From our snow leopard volunteering expedition in the Tien Shan mountains of Kyrgyzstan

Ever since the gale force winds at the end of group 3, the weather here has been quite strange. We left Bishkek on a cool Monday morning. Once we arrived at base, there was plenty of work to do. Aman and Shailoo both went to the neighbour to help take down their yurt so we could reassemble it at base. Everyone else got busy finishing up the cleaning job left from group 3’s storm. That evening we all got settled in and ended the night with a large pot of Ukrainian borscht made by Volodya.

The next day is usually a training day, but the circumstances required a bit of a change. We spent the first half of the day putting up the new yurt and switching the old yurt to become Gulya’s new kitchen area. The base camp looked great again! At the same time as the yurt setup, some of the group drove down the valley to the opening ceremony of a new NABU snow leopard statue. Tolkunbek, the local director of NABU, was very glad that we made the effort to have Biosphere Expeditions represented at this ceremony.

Wednesday got started early with training in methodology, equipment, and camera trapping followed by a short half day out in Sary Kul. We thought our first day out tradition would continue with rain, but although the clouds threatened, the weather stayed clear.

But that did not last through the night. Waking up this morning, we were surrounded by snow. Our initial plan of surveying Irii Suu and Takyr Tor just was not be feasible in such conditions, so plan B took immediate effect and now we’re here in Dong Alysh at the zoological museum, working with our local partners on camera trap training and hoping that tomorrow’s weather will be clear and beautiful so we can get started with our full day surveys.

From our snow leopard volunteering expedition in the Tien Shan mountains of Kyrgyzstan

When we last checked in, we were in the zoological museum in the village of Dong Alysh on the other side of the pass from our camp. Seeing such an impressive museum in such a small village was reassuring for us all as it means that the young people in the area are learning about their natural environment and why it is important, and keeping this heritage with them throughout adulthood. Jana from the USA said, “Its amazing that such a museum even exists out here!”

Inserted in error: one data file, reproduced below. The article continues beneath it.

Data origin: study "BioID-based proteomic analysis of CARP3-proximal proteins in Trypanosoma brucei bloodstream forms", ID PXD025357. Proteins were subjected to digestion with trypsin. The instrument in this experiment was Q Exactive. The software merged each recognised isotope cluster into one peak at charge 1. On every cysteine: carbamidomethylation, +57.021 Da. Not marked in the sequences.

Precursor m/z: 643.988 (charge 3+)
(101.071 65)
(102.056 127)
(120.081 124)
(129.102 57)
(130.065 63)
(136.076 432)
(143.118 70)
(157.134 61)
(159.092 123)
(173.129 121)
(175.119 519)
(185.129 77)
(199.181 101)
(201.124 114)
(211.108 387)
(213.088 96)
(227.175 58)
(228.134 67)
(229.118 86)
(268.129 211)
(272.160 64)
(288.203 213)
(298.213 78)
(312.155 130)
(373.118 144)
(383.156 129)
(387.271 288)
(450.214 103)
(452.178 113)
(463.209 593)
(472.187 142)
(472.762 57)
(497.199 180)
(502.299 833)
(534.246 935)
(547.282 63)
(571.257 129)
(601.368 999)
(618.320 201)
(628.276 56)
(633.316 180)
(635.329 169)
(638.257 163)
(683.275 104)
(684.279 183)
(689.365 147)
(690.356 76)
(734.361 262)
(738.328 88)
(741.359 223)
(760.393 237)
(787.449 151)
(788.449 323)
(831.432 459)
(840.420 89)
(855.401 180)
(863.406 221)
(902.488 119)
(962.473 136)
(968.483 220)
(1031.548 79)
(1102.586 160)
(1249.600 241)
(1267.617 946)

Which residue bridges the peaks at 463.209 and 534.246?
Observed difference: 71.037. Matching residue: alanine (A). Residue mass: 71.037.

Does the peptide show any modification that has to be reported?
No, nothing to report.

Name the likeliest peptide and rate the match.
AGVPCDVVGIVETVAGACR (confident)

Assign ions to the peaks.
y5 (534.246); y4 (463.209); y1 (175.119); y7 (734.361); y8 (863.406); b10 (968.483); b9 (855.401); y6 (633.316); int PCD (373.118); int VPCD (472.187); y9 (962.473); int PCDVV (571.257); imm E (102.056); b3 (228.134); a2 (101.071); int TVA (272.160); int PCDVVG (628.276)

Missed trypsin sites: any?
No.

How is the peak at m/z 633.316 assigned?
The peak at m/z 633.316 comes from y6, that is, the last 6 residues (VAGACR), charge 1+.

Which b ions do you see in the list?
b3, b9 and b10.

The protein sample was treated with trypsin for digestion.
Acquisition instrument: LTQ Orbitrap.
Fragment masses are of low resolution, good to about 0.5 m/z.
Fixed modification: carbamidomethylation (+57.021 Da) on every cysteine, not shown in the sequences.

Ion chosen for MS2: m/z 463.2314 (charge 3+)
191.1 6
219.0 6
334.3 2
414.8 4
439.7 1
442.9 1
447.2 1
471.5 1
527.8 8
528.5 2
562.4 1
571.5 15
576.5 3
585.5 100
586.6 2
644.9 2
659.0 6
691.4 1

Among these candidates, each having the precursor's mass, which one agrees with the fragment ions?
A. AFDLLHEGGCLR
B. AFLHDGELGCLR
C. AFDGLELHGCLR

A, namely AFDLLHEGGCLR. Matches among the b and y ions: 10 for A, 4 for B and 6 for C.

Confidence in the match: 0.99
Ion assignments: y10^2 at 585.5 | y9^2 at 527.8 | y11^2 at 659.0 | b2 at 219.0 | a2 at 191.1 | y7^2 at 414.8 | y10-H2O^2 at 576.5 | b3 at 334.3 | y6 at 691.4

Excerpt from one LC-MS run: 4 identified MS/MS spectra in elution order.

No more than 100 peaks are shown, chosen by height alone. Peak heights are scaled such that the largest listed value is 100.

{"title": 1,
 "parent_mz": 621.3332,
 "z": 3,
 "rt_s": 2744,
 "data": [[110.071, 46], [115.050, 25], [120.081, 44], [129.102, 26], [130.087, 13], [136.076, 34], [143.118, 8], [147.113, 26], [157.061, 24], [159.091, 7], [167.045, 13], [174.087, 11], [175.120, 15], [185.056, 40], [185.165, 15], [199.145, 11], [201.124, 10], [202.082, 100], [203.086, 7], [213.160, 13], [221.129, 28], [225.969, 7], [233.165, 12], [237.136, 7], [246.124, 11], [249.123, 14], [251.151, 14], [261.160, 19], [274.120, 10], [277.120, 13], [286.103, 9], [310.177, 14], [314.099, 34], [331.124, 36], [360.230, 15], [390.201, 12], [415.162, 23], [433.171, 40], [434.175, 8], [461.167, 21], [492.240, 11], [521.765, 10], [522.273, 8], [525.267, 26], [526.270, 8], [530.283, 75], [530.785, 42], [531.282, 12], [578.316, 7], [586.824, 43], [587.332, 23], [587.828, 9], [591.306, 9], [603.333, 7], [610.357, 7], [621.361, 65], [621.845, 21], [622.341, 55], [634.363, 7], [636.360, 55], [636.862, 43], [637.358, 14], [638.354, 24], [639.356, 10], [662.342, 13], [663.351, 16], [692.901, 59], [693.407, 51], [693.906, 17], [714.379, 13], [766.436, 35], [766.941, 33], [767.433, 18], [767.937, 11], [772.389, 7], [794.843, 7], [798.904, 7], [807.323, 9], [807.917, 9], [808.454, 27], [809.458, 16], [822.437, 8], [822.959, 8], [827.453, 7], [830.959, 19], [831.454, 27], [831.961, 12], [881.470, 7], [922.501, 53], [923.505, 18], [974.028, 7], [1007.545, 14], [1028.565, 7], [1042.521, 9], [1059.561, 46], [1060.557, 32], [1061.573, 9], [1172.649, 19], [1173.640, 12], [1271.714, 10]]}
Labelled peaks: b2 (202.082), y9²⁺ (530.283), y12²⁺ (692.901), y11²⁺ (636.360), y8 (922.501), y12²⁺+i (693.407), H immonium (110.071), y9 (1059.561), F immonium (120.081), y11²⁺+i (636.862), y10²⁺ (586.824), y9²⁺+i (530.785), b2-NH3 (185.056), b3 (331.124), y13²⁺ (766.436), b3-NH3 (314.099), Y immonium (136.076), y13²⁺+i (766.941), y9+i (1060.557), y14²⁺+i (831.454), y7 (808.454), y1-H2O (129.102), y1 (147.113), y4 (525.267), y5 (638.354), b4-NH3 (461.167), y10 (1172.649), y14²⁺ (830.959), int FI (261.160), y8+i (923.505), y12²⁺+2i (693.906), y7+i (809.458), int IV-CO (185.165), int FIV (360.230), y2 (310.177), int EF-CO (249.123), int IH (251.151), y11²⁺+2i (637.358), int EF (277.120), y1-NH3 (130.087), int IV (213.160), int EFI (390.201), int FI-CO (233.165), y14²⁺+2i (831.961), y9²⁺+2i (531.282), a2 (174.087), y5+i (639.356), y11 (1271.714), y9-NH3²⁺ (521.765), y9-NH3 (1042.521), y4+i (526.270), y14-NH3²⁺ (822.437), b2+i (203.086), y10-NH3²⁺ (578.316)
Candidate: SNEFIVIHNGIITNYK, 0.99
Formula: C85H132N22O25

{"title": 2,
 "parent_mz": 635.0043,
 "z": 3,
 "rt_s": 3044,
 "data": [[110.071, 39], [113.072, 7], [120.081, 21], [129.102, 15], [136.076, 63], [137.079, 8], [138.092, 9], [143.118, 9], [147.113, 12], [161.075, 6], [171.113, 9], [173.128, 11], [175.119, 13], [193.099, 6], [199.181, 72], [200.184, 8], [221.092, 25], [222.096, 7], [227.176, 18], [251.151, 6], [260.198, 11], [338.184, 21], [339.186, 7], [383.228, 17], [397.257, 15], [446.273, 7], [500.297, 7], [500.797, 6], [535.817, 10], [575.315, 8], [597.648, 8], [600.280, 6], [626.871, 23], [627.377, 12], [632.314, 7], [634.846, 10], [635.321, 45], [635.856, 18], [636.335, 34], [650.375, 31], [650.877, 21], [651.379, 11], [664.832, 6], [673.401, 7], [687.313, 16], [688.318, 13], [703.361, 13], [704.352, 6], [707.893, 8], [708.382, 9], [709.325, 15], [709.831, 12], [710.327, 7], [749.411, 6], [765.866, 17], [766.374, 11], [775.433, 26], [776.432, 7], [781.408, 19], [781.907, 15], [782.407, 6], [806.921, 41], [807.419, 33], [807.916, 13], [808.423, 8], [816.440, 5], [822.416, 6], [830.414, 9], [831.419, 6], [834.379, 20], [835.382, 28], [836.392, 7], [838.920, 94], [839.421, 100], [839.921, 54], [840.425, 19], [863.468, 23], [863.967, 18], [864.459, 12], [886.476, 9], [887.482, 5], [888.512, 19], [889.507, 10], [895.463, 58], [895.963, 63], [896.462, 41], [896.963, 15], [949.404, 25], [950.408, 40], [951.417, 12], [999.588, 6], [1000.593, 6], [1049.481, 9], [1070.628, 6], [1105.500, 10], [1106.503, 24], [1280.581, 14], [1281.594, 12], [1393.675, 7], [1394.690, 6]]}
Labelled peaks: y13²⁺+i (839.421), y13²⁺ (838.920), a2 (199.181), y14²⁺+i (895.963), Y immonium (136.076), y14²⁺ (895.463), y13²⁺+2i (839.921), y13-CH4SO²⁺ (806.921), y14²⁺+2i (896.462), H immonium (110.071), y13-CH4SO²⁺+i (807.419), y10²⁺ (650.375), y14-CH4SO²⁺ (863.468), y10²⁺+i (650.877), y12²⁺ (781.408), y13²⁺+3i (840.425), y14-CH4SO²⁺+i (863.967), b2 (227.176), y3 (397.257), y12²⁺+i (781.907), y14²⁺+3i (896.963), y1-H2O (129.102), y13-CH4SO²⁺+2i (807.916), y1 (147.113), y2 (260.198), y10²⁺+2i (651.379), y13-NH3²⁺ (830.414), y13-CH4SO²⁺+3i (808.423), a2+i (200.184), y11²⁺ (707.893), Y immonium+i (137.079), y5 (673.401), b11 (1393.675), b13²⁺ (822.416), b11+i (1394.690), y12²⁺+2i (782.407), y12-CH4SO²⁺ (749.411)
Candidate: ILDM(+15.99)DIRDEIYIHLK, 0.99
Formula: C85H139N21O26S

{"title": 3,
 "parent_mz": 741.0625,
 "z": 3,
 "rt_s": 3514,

While we were away at the museum, it had actually snowed at base camp, but by the time we were back it was all melted and the clouds cleared up to start drying things out. The weather had finally turned in our favour.

Sunday was our day off and we made good use of it by washing and drying all our damp clothes, bathing in the river, and then spending the afternoon at a neighbour’s yurt for a late lunch mixed in with some horse riding. One of our expeditioners, Kate from New Zealand, has been riding horses her whole life and the looks on all the local Kyrgyz herdsmen’s faces when she started riding the “feisty” horse were priceless! They were shocked! Aman, one of our guides, showed us how he could reach down from horseback and grab a hat while galloping. By the end of the meal, we almost had to be rolled back to basecamp. All in all the day off was as perfect as it could be.

Surveys started right back up again with the weather cooperating nicely. On Wednesday we were able to send out an overnight group to collect some camera traps that group 1 had set up during their overnighter. Some herders came up to Volodya during the overnighter trip to tell him that one of their foals had been attacked by a snow leopard that week and wanted to know if we had found any other evidence of the cat. In fact we did find evidence of a cat…but of a lynx! On the camera trap in the same valley as the herders had their foal attacked, a lynx decided to pose beautifully in front of the camera trap. “This is something extraordinary!” Volodya said.